"The fact that Mr. Rotondo and Mrs. Carolan wrote the script is not only super unique, but them adding cultural references to 2020 in it is so funny,'' said Del Negro. "There are things that people of every generation can laugh at, which I think is hard to achieve. 2020 has been a difficult year for everyone, and it's no different for these characters. They all go through their own struggles, and these situations are relatable for all of us trying to make it through these hard times. Even with changing the time to 2020, Mr. Rotondo and Mrs. Carolan were able to capture the essence of Love (Awkwardly) in a virtual setting.''
There are, of course, a lot of challenges with putting together a virtual play.
"Theatre is a live experience, so that piece we cannot recreate, so all the scenes are recorded,'' said Rotondo. "We have an amazing tech crew, which consists of editors who will be editing the show together. They will be editing it to be gallery viewed, close-ups, speaker view, and they will add music and transitions, and fade-ins, and graphics. The next challenge is the fact that we don't have until opening night to practice the play, it has to be done at least two weeks in advance so the editors have time to get it together.''
Del Negro said getting into a good groove has been challenging but everyone is adjusting and making it work.
"A hard part of doing the show virtually is getting a good rhythm,'' said Del Negro. "There can be internet, camera, or microphone issues which cause some problems, so the lines can seem a little odd during rehearsals, but it will come together in the end. However, I think the hardest part is probably getting a good chemistry. Not being able to be with your scene partner in person is difficult, but the cast has already become extremely close, so chemistry is slowly becoming easier to us.''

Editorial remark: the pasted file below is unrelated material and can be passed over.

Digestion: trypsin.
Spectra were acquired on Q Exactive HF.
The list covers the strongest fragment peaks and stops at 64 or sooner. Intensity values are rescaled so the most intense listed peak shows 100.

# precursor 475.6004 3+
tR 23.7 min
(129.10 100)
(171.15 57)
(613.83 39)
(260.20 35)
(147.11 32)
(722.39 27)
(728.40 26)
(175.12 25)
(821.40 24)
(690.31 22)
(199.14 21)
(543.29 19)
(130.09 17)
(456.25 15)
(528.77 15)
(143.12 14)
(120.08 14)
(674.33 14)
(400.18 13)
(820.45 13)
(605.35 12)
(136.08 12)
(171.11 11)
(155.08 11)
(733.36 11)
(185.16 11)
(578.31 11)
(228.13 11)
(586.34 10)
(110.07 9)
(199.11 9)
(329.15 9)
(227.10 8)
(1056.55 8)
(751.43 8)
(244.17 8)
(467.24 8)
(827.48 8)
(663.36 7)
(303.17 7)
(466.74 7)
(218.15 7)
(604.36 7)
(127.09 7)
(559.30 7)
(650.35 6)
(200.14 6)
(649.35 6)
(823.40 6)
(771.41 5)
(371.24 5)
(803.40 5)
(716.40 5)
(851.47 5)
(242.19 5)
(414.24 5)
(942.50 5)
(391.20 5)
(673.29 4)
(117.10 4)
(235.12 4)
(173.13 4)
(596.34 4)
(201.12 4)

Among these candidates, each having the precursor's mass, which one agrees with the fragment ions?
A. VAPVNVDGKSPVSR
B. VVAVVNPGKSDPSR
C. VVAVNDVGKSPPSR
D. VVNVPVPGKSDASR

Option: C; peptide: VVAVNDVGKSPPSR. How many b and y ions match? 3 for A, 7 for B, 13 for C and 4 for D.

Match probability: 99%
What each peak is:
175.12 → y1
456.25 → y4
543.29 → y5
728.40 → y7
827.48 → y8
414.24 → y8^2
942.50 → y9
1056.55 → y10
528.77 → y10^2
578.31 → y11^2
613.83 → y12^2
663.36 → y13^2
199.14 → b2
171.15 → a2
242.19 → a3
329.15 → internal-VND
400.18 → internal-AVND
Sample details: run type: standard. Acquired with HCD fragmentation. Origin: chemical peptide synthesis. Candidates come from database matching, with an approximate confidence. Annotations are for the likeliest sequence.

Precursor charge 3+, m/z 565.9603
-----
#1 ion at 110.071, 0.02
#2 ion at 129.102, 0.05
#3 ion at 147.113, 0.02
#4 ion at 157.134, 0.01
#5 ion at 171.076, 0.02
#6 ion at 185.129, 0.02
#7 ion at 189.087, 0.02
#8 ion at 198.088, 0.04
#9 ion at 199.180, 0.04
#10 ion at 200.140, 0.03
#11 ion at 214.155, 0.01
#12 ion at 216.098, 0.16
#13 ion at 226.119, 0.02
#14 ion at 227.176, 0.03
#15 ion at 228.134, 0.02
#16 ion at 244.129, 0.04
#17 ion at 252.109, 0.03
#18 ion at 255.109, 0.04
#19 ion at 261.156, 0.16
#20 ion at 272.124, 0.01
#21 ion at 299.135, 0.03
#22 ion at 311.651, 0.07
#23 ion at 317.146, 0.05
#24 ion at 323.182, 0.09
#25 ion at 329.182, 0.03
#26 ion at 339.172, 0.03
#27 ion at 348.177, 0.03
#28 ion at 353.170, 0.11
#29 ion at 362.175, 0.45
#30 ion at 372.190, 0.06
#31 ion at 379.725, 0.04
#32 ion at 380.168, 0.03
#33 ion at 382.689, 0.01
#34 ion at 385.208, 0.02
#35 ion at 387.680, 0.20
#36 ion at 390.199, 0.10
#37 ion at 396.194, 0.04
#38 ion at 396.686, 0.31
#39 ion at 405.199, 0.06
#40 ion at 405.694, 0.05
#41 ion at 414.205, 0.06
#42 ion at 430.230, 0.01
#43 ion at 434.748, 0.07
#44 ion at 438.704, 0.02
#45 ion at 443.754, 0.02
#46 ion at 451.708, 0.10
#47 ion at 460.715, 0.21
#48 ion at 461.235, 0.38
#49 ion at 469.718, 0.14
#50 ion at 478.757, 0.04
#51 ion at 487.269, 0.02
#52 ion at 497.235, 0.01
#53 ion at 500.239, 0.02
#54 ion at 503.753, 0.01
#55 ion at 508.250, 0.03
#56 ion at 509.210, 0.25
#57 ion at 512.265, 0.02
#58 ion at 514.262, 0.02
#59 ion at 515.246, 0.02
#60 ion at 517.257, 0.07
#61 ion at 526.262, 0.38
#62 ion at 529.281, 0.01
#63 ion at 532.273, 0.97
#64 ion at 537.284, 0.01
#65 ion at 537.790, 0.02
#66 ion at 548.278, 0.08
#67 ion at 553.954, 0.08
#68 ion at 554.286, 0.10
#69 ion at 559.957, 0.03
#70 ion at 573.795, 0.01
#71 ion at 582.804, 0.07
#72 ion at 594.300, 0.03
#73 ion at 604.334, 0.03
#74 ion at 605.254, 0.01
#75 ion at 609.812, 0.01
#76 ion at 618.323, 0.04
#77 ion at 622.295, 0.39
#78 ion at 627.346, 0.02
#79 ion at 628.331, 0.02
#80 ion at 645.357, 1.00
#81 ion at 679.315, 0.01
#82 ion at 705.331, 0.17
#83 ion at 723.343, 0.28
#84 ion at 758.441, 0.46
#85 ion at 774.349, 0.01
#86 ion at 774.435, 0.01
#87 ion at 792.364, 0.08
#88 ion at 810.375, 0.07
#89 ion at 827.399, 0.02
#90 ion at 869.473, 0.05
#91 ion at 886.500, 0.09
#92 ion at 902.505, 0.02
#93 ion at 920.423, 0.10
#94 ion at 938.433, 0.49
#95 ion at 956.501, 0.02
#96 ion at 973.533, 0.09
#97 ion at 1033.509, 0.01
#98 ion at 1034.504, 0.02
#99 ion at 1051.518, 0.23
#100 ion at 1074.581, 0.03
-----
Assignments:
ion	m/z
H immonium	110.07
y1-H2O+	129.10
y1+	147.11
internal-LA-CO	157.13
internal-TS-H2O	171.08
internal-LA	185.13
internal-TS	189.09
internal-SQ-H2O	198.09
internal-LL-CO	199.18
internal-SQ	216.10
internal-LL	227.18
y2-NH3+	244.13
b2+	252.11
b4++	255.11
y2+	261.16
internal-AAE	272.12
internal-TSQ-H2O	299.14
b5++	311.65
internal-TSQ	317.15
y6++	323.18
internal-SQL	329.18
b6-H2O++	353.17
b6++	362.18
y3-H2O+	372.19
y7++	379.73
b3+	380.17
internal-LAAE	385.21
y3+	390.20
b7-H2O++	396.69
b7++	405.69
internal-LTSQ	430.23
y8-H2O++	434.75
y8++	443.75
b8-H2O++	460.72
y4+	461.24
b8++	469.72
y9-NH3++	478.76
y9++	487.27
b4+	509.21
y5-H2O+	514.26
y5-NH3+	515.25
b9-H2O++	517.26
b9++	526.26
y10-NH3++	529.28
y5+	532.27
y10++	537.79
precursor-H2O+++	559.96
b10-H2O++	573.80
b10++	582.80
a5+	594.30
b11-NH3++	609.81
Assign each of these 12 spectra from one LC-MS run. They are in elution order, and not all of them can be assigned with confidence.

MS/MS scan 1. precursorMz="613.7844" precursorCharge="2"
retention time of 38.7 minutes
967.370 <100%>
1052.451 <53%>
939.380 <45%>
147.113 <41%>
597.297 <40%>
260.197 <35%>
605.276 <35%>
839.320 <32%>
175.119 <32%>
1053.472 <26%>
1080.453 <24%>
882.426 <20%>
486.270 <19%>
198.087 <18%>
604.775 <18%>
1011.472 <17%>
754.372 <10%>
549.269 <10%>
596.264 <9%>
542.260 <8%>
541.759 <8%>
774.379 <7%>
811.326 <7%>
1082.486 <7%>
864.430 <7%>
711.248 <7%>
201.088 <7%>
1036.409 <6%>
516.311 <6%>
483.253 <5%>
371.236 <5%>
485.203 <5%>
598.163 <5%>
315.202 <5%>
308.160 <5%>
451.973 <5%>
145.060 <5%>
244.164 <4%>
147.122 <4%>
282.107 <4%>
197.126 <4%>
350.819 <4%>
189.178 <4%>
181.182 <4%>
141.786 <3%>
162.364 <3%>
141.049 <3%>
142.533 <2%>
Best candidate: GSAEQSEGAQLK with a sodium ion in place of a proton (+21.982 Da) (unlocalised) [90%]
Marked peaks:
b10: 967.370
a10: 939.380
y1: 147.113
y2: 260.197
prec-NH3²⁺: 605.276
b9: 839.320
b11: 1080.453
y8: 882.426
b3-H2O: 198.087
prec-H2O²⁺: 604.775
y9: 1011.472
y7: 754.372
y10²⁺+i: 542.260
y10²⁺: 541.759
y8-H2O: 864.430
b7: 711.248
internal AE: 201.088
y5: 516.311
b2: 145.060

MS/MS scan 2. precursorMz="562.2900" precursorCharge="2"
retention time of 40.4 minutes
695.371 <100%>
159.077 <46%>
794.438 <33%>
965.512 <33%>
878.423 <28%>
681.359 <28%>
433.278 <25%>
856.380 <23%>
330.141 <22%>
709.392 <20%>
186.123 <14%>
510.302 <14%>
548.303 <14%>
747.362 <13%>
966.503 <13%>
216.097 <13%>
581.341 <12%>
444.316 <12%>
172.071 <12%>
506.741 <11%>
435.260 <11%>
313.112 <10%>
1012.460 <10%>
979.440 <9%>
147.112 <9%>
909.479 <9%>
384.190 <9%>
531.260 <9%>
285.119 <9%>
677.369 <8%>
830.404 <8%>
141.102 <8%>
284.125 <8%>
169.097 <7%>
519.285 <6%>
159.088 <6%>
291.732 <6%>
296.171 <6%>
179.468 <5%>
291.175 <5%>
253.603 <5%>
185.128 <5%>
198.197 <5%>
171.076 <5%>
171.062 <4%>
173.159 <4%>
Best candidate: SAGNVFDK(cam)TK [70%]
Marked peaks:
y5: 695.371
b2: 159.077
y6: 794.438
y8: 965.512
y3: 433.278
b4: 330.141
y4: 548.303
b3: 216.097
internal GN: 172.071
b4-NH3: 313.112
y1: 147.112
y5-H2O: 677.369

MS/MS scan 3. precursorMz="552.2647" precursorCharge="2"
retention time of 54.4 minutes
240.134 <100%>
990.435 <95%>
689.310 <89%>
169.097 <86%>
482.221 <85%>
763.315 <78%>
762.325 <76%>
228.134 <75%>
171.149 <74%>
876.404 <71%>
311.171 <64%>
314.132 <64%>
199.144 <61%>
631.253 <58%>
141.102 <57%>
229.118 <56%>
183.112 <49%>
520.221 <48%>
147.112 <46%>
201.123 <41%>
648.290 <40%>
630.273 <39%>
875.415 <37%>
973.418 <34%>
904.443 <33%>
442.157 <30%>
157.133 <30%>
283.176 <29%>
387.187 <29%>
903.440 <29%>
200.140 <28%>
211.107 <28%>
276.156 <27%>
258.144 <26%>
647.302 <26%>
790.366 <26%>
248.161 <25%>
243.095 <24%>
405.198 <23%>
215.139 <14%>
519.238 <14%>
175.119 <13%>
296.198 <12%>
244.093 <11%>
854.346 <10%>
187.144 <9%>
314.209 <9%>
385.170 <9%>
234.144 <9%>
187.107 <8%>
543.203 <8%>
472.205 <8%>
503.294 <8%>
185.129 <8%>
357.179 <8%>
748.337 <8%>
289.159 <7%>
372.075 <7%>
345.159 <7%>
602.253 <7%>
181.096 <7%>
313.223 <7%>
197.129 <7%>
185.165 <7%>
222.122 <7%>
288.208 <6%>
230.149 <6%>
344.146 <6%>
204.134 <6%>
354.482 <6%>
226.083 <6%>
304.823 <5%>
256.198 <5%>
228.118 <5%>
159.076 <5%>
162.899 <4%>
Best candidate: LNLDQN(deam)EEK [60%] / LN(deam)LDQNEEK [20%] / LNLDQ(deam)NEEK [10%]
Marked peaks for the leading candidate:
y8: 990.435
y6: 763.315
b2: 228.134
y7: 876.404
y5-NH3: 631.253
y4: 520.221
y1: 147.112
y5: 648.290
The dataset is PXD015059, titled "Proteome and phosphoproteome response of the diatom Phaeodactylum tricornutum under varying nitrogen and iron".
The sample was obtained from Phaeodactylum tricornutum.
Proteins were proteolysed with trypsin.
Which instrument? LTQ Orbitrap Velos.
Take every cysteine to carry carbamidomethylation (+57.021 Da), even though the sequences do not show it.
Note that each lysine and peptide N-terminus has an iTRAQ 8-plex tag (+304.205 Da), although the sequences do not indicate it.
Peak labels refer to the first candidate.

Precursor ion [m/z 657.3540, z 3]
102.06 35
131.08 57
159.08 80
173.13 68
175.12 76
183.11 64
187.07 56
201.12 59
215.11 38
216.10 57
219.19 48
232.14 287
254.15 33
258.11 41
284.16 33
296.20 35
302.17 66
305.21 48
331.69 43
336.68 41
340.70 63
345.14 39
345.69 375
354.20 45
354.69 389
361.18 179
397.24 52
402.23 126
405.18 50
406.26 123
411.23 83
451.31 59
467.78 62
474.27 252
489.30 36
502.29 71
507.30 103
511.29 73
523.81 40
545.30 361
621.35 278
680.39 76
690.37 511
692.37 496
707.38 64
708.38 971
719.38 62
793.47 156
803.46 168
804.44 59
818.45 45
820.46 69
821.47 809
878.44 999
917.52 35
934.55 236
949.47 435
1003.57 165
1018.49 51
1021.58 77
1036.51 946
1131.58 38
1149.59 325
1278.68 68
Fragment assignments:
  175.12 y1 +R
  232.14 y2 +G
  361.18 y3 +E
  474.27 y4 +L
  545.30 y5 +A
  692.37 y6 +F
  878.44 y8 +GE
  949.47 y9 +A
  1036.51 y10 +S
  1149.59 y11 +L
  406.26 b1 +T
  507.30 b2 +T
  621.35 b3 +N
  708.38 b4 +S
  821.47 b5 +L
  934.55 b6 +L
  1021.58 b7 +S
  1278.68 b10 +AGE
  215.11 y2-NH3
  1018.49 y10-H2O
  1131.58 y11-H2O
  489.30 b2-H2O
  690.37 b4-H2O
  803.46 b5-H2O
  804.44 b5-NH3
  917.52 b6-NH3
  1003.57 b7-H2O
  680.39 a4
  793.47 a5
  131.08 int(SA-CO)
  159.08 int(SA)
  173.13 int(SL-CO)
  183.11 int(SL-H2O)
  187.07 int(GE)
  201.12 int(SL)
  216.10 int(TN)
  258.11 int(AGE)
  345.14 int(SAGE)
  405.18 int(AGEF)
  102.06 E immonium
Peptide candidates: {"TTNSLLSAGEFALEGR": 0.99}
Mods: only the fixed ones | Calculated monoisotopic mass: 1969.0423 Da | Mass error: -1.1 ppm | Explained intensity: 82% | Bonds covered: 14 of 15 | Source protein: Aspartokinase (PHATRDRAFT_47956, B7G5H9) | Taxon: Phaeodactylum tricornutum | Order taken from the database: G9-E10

Del Negro praised the effort of her fellow cast and crew members.
"The cast works hard every day learning their lines, creating their own stage directions, and becoming their characters,'' said Del Negro. "The tech crew will have one of the most important jobs of the show, editing the whole thing together. They are the ones who will basically make the rhythm work, which is a big task, but I know the hard-workers of the tech crew will be able to do it, and make it look amazing. The show is already coming along so well, and it will just continue to get better.''
Rotondo said PAC's production could serve as a blueprint.
"We are in the process of getting this new version of the play published with the hope that other schools will also be able to use this for their fall productions,'' said Rotondo. "Maybe what we are doing here can be used as a blueprint for other schools.''
Carolan said she feels it would be wise for other performing arts programs to take a look at how UC put this play together.
"I've watched a number of online shows that have happened since quarantine,'' said Carolan. "Because they weren't written specifically to be performed online, there was something lacking. I really hope that other schools can use this to keep their performing arts programs alive. And the thing I look forward to the most is seeing how other schools tackle the script and make it their own. It's so fulfilling to share this work with people because everyone can relate to how difficult it was to be a teenager.''
Del Negro is proud to be part of such a game-changing production.
"Doing a play virtually has been an experience that I will never forget,'' said Del Negro. "I'm glad I was able to be a part of it at Union Catholic.''
Love (Awkwardly) & (Virtually) Cast List
Eddie – Danny Jaworski
Wendy – Isabella Del Negro
Charlotte – Addy Chelak
Randy – Benjamin Cook
Laura – Paris Townsell
George – Kevin Caffrey
Luke – Noah Lytle
Roxanne – Ava Pickering
Jack – Sean Machado
Jessica – Christina DeLucca
Male understudies – Joey Kilgannon (Luke & Randy) and Sean Machado (George & Eddie)
Female understudies – Clare McGuinness (Laura & Roxanne) and Katharine Walto (Wendy & Charlotte)